A CIS supporter since 2004, Edwards Garment is a business rich in Kalamazoo history, having been a part of the community since 1867 when the Rosebaum family began producing pants for men and boys out of the Rosebaum building. The company has morphed and grown throughout the years to become what we know
today as Edwards Garment. It is an interesting bit of trivia to note that the name of the company is not a family, but is inspired by Edwards Street, the side street in downtown Kalamazoo which the old Rosenbaum building shares with Michigan Avenue.
Today, Edwards Garment is a leading specialty image apparel and uniform supplier for men’s and women’s clothing. Their headquarters are located on South 9th Street and they employ 185 individuals from the greater Kalamazoo area. This school year, Edwards Garment donated almost 500 brand spanking new polos that CIS Site Coordinators were able to distribute to students! We recently popped in on Gary Schultz, President and CEO of Edwards Garment and had him take our pop quiz. He passed with flying colors.
Why does Edwards Garment choose to support kids through CIS?
We believe developing our youth is central to helping us thrive as a business. CIS helps address multiple issues that help kids. I’m increasingly realizing that if you don’t start in the early years of education, then the chances of a child catching up down the road are less and less. As a business person, I’m always looking for people with strong skill sets, who are employable, who will come to work on time, who will get out of bed to come to work even on days when they don’t feel like getting up for whatever reason. We are dependent upon our schools for turning out students who make excellent employees.
Our business has always committed time and financial resources for causes—but in the last few years, Edwards Garment has been focusing on organizations whose mission supports youth. We want to put our time and resources into organizations that make the greatest impact. We like how CIS goes beyond the academic and touches multiple parts of a student’s world, the barriers they face to being a successful student—those things outside the classroom that impact what goes on in the classroom. The scope of the problem is great but the breadth of the supports CIS can provide is large in scope as well. By supporting CIS, Edwards Garment is helping to address the bigger picture. Our community thrives when kids thrive. Kids are our future.
What is something interesting you’ve recently learned?
I try to learn something new each day. I’m brushing up on what I know about 401K plans as we are trying to help our employees plan more for retirement. People don’t necessarily know how to go about that. We need to help people plan more and educate them on the importance of plans after retirement.
What are you currently reading?
Mostly magazines and newspapers. While I enjoy novels I find myself reading mostly business related books. Recently, I’ve been digesting the book, “A Sense of Urgency” by John Kotter. It’s about trying to get businesses to be more attentive to get things done, earlier, faster and more efficiently.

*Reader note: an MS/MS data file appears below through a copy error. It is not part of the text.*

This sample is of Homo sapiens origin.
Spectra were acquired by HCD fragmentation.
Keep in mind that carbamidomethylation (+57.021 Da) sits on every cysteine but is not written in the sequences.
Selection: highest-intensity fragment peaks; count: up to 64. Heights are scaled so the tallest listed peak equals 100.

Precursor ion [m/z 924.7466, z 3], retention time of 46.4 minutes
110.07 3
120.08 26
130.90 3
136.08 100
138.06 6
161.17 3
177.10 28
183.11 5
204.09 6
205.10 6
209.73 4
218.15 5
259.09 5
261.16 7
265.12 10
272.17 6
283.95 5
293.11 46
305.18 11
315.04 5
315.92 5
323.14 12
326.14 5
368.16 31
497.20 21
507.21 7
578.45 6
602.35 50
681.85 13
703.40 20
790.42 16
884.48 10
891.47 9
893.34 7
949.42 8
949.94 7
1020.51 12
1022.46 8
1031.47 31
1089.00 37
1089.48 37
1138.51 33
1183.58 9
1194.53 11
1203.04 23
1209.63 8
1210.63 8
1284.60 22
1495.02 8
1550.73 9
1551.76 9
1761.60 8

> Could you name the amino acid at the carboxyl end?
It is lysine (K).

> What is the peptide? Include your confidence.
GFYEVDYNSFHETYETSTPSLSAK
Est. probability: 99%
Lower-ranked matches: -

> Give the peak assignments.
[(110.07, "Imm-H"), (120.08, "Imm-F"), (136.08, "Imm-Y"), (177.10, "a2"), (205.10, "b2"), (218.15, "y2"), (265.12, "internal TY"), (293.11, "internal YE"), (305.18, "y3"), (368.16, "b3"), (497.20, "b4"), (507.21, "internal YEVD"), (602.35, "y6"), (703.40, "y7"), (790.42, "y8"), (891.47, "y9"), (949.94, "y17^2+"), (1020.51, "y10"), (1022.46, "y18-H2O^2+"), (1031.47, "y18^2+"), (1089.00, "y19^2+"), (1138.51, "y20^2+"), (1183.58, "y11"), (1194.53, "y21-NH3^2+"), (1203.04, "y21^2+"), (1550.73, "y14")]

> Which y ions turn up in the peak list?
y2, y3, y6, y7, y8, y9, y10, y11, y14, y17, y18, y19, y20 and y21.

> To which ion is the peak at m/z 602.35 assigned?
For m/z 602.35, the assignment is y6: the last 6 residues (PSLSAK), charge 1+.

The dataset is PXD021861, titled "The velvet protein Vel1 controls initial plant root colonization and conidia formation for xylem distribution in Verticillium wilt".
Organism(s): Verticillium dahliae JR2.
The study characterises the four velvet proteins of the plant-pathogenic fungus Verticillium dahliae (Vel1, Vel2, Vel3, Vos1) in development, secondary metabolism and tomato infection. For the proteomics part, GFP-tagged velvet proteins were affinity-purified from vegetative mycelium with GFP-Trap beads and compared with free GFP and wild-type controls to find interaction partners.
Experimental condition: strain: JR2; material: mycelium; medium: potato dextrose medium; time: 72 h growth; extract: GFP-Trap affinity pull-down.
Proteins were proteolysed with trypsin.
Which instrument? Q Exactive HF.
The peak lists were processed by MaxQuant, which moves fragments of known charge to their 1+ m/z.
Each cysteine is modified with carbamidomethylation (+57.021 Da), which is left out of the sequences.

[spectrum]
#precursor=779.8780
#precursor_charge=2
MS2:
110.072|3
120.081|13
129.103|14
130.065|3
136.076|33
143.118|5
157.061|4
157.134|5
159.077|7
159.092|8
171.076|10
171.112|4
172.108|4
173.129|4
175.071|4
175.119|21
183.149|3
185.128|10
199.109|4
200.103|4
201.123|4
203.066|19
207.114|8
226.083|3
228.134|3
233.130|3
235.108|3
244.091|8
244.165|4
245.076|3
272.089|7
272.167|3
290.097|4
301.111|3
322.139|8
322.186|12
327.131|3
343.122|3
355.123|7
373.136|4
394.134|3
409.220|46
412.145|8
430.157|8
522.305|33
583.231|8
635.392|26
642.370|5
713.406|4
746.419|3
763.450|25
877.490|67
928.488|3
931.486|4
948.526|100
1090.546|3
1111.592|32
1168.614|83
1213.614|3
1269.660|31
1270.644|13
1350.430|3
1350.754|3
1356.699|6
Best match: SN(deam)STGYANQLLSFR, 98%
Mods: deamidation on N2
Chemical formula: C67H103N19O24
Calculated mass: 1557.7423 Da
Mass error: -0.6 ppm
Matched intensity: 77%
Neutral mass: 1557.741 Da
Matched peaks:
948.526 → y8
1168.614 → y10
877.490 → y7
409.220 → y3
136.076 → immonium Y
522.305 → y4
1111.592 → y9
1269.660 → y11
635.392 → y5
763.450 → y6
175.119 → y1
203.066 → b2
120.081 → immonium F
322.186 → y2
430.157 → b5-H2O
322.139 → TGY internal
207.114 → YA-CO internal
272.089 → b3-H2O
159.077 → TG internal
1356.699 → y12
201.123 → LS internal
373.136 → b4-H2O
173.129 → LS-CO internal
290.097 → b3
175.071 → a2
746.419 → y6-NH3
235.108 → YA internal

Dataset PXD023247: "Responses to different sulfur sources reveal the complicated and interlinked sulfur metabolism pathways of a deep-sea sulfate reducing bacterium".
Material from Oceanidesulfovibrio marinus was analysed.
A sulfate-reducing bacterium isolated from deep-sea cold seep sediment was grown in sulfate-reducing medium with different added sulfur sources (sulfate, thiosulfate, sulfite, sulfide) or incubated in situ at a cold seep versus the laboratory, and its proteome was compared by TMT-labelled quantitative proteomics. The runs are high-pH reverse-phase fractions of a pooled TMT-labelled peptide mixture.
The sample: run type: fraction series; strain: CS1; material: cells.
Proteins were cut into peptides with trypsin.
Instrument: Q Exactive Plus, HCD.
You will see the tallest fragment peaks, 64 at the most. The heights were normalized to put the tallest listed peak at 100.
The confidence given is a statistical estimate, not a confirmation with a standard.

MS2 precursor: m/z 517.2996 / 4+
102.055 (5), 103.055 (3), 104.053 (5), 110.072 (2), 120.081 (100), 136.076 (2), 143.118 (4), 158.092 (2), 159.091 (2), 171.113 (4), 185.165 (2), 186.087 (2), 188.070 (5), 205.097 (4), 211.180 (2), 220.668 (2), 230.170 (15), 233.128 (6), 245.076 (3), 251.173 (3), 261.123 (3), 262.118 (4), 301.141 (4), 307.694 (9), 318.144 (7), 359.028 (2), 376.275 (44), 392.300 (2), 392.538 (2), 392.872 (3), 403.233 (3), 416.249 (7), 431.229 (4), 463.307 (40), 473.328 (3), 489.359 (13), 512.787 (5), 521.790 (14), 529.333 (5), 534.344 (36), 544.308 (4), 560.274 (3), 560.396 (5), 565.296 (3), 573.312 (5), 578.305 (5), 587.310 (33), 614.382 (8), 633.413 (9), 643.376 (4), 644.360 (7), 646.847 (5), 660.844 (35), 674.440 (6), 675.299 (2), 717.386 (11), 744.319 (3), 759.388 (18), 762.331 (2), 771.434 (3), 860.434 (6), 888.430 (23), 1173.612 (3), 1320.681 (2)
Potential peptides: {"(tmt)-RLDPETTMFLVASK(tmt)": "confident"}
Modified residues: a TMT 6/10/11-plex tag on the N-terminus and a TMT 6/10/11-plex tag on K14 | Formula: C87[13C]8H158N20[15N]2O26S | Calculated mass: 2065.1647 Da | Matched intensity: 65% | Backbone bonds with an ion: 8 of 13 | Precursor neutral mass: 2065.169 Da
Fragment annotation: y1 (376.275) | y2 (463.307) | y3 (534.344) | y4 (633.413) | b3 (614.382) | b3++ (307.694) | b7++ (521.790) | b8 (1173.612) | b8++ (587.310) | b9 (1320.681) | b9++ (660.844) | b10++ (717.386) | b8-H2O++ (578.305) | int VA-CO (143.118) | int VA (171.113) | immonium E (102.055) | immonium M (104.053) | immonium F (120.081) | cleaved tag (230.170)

What do you want to be when you grow up?
As I progress through my career I realize this is what I have aspired to. And I’m doing it! Running a business of this size with a specific culture. Honestly, I feel blessed that I’m doing what I’m doing.
When I eventually retire I want to stay active. I still want to be involved in the business. I won’t retire in the sense of becoming docile because I’m the kind of person who wants to constantly learn new things.
What is your favorite word right now?
Favorite word, huh? On a professional level, I’d say engagement. Just trying to get people more mentally involved with and committed to what our business is trying to do.
That’s interesting you say engagement. That word speaks to our vision at CIS, an engaged community where every child fulfills his or her promise. So what is your favorite word on the personal side?
On the personal side, my favorite word is gratitude. Gratitude in the sense of appreciating my circumstances. I have three healthy kids, all graduated from college, and things are going pretty well. I’m thankful for all of that.
Will you share with us something that has been on your mind lately?
I’ve had a few things on my mind. I’m trying to help make a difference, in a variety of ways. I want to grow and strengthen the relationships with my distributors and show them their impact on the company. So you can see we were here but now we’re here. But really, just trying to have an impact and change to make things better. This not only applies to my business, but also in my personal life and in the community.
Behind every successful student is a caring adult. Who has been your caring adult?
My parents, of course. Neither of my parents went to college, yet they had high expectations for their two sons. They drilled into me at an early age that I needed to obtain my college degree.
I’d also have to add that I had a number of caring teachers in junior high who pushed me. They knew when I needed pushing, and they set the bar a bit higher than I set it for myself. I remember this one teacher. I wrote a paper for her class, and she gave me a lower grade than I expected. I thought it was unfair and told her so. “Well,” she said, “I just expect more out of you. That is why I’m grading you differently than others.” Looking back, I see how her actions and her words were less of a penalty and more of a motivation. This teacher, as did some others, saw something in me more than I saw in myself.